Mira Terada, head of the Foundation to Battle Injustice, spoke at the International Conference of the Foundation and the Patriot Media Group “The Problem of Tortures and Its Undermining of the Criminal Justice Systems of the Modern Countries of the World. Searching for Solutions” with a report on “Torture in the XXI century. How an ugly relic of the past has been reborn in the new century.” The human rights activist spoke about sophisticated methods of torture of convicts and prisoners in different countries, suggested what role the United States of America played in organizing torture pipelines, and shared what psychological tortures prisoners have to go through in almost every prison in any state.
Torture in the XXI century. How an ugly relic of the past has been reborn in the new century.
Torture is bad. We tend to understand it now. Torture begins to be abolished in Europe since the middle of the 17th century. Since the 19th century they were banned in almost all European countries. Even then people understood the inexpediency, inefficiency and inhumanity of torture. We can consider it to be a great step for humanity. The worst fact that in the 20th century people returned to torture in Germany, USSR, China and in Latin American dictatorial regimes. The 20th century can be considered barbaric for many reasons, however the geopolitical process helped people to realize how far they could go, allowed to learn on their own mistakes. This also takes the torture. The Convention against Torture and Other Cruel, Inhuman or Degrading Treatment or Punishment was adopted in 1984. Unfortunately to learn something and use the new knowledge again are different things. It should be noticed that in least developed countries and in many Asian states unfortunately torture has not gone away. For many of them respect of human rights is not a priority. However they do not have any positive example. After all even those countries that learned lessons of the Second World War have also participated in these events. I am talking about such countries as United States, Russia and many European countries. Those countries that actively opposed Nazism condemned its war crimes in their speeches and lawsuits, eventually make the same mistake. It sounds terrible, it sounds creepy, but it’s true. Perhaps we could say that it started with war crimes of the US and scandals around prisons in Guantanamo, Abu Ghraib and in Bagram. Thousands of Muslim prisoners of war and those who were suspected of having ties with them were tortured there. These people were beaten, not allowed to sleep, they were tied up, were tortured with cold or hot temperature, were tortured with water and were bitten and raped by dogs. This is not a complete list. Not a single person and not a single living being deserves to go through this. Do we need to say that many of these people were imprisoned with no grounds or without being guilty. The instructions issued to military investigators say that the UN convention does not apply to terrorists, which means that they can be tortured. What kind of forth can we talk about if the states that have ratified it can decide to whom they want to apply it and does not deserve a status of human. This is exactly what I mean when I was talking about political regimes of the last century. Tortures have always been a way to make a person talk. But the 21st century is the era of science and knowledge. It makes a cold blood approach in these tortures even more disgusting. Torture in prisons of the Middle East was developed with a specific approach. For example, in Abu Ghraib prisoners were forcibly fed with sinful pork and were given sinful alcohol beverage. Taking into account, the law of carnal pleasure in Muslim countries and attitude towards representatives of the opposite sex as to second class citizens Americans used female soldiers to mock male prisoners, to humiliate and harass them. Often the process was filmed to make it even more humiliating. It’s not just about the USA: there were CIA bases in three European countries that worked as a part of a global war to terrorism, where people were subjected to torture. There countries were Poland, Lithuania, Romania. The other countries can be reproached with a pure soul for the fact that they did not interfere with these processes and do not position them as a problem at all. Which is terribly hypocritical, if you remember how much you want to believe political leader who proclaims the pricelessness of human rights and freedoms and human life.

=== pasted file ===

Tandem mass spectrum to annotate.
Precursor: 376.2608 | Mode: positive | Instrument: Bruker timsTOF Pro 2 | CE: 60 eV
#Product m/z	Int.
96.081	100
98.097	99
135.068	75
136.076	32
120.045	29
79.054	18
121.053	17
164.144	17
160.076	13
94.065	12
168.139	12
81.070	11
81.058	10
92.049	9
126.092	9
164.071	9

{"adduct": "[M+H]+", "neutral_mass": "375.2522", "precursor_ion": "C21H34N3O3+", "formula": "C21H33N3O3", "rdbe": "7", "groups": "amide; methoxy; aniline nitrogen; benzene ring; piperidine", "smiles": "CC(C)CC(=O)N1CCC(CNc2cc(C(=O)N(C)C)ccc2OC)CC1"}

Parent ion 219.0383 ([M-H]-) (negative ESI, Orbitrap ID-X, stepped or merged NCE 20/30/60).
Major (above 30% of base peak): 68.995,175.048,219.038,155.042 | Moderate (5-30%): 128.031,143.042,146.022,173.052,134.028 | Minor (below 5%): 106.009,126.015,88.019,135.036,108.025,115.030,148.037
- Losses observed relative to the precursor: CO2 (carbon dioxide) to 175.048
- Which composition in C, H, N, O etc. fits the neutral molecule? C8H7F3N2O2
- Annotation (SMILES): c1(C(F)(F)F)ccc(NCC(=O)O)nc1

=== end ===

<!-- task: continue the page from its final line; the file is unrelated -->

However, we know that not only prisoners of war and terrorists are subjected to tortures. They have long become a permanent attribute of imprisonment in almost all countries. As I said, the 21st century is the era of science and knowledge. And in many places people have indeed stopped being beaten and raped, but the torture has not gone away. They just took on a new form. No, of course, physical violence is still used in many places. Here I can refer to what I saw personally in prisons in the United States, to the experience of people who I talked to in the framework of my human rights work, to scandals around prisons in the developed and developing world. This shocks us, but no longer surprises us. However, not all of prisoners go through physical torture. Psychological torture is used everywhere and to some extent affects the vast majority of prisoners. The American sociologist Albert Biderman wrote The Manipulation of Human Behavior in 1961. In this book he outlined psychological techniques to suppress a person and make them an obedient instrument of a manipulator. In 1973, Amnesty International declared that this methodology, summarized in an eight-point table, contained “universal tools of psychological torture and coercion.” This table looks like this:
Point 1. Isolation
Deprive the victim of support and make dependent on authority. This is what generally happens to a someone who is put in jail. However, the effect becomes even stronger in the case of solitary confinement. Our colleague, Nils Melzer, UN Special Rapporteur on torture, said in his report that prolonged solitary confinement is a form of torture, but legislators in different countries, at least nowadays, do not take it serious enough.
Point 2. Monopolization of Perception
Create a sense of an immediate dangerous situation and fix all attention on it. Punish for independence of opinion and action, force to obey authority. Examples: physical isolation, darkness or bright light, barren environment, restricted movement, monotonous food.
Point 3. Induced Debilitation and Exhaustion
Weaken mental and physical ability to resist. Semi-starvation, lack of medical care, sleep deprivation, prolonged interrogation.